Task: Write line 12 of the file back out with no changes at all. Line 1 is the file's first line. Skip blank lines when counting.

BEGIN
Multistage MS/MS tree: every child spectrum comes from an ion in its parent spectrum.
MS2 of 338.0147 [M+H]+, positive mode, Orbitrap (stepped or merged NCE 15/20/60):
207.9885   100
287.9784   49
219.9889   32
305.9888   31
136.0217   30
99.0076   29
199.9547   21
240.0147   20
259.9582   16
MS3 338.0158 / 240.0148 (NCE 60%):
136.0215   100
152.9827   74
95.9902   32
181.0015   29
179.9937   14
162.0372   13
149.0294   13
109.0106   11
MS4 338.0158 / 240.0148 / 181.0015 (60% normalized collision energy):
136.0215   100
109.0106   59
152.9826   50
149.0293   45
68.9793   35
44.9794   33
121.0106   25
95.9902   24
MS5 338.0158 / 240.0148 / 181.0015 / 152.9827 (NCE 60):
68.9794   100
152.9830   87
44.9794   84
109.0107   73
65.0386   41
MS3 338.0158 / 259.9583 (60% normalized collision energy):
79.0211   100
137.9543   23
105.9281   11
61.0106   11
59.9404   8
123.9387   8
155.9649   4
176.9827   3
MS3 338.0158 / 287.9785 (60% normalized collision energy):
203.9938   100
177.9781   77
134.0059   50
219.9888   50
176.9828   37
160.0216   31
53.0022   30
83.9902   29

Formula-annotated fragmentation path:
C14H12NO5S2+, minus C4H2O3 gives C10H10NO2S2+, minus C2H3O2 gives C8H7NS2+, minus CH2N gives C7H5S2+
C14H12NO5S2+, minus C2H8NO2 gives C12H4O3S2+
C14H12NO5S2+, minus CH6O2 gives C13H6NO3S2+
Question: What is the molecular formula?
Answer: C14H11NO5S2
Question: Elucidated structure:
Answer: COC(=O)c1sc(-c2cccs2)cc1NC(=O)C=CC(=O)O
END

MS3 338.0158 / 240.0148 (NCE 60%):